Like most companies, REZQ don’t miss an opportunity to monetise their employees’ behaviour. On top of essentially forcing their Front Line Teams to live aboard their ships (and thus allowing REZQ to mop up the money from all of the employees’ living costs), there are a number of ingenious ways that employers like REZQ hide triggers and tripwires in their systems to compel their staff to give them money for things they never asked for. Regulatory mechanisms in this galaxy are almost non-existent generally, but within a closed system fully controlled by an employer–such as a private starship–the opportunities for exploitation are so manifold that employees can quickly end up tied into so many tiny subscriptions that their pay is often a net loss.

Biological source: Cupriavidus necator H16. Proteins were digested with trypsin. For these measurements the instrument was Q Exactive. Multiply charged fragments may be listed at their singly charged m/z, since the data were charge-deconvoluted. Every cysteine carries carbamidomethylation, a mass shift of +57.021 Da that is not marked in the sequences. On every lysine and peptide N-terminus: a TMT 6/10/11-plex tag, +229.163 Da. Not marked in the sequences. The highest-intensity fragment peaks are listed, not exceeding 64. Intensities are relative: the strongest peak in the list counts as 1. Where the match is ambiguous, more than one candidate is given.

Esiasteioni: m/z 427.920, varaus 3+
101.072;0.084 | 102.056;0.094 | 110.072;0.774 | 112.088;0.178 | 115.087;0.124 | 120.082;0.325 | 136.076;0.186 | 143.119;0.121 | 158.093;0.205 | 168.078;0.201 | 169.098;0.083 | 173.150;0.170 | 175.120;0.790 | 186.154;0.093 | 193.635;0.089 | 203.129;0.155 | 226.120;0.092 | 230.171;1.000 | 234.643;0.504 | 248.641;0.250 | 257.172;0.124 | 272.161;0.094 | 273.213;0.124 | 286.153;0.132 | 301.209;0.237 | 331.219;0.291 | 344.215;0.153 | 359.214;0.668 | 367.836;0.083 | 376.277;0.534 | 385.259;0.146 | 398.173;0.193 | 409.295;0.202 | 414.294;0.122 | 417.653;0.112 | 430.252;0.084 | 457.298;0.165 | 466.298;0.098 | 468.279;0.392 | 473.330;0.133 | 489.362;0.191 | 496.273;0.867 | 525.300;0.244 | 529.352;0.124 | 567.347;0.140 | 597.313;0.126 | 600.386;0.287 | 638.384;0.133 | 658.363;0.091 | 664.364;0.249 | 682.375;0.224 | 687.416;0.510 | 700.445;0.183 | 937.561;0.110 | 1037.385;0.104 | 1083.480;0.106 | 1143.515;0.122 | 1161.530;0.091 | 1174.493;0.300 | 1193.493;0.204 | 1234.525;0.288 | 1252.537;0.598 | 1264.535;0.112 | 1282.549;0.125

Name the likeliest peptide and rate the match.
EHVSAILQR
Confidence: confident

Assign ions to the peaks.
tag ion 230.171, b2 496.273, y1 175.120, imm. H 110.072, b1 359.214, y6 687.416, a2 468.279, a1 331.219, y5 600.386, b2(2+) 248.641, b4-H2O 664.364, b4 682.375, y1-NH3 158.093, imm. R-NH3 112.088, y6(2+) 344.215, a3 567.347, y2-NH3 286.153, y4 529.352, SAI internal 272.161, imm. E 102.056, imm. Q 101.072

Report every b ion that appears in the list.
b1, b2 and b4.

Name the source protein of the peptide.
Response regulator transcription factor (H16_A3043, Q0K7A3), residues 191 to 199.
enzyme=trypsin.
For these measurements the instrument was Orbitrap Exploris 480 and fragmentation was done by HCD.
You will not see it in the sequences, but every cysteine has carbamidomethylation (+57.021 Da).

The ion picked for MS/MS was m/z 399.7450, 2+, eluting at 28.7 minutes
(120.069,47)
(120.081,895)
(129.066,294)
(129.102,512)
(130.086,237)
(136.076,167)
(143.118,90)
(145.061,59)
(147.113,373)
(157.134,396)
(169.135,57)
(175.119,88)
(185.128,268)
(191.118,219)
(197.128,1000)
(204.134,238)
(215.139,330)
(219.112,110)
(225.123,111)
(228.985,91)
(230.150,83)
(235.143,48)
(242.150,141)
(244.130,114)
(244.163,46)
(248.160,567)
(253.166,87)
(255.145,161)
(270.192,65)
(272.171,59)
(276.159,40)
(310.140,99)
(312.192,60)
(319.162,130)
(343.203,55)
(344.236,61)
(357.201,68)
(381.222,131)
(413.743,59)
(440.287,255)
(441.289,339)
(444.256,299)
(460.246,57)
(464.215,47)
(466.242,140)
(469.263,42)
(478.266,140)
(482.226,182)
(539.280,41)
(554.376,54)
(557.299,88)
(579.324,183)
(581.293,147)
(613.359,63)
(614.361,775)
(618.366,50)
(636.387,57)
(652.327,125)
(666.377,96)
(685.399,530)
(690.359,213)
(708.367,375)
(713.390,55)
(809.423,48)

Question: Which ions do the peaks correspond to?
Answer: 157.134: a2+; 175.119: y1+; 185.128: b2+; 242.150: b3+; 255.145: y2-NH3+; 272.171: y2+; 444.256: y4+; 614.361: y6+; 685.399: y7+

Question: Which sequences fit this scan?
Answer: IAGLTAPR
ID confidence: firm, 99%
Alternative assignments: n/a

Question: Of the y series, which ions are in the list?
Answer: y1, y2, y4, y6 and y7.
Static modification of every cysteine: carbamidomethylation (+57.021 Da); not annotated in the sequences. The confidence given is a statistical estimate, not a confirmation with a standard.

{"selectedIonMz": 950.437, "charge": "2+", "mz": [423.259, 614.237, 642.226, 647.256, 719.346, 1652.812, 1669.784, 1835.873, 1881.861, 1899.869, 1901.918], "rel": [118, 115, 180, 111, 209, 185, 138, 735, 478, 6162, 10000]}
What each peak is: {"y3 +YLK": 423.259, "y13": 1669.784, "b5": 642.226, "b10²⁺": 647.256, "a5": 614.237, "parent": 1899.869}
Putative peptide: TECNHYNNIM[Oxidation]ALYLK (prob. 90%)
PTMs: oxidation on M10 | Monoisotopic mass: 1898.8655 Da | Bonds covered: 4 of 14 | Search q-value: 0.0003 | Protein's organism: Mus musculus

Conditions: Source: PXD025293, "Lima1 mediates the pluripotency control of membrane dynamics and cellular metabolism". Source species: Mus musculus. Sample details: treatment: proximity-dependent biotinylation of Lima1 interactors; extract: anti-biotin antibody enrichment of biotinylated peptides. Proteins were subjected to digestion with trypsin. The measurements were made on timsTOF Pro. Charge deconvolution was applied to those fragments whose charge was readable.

Of course, the illusion of a free market full of choice is crucial for maintaining the discourses that prop up the hard-libertarian fantasy that forms the basis of this society: it’s important for anyone to be able to say “you had a choice, you chose to use that service, you made a bad choice, so it’s your fault that you have no money”. And the bureacracy of cancelling any one of these services, if it indeed is a service that can be lived without, is so deeply and deliberately arcane and aggressive that it would take more time than most people have in their lives to actually succeed in opting out.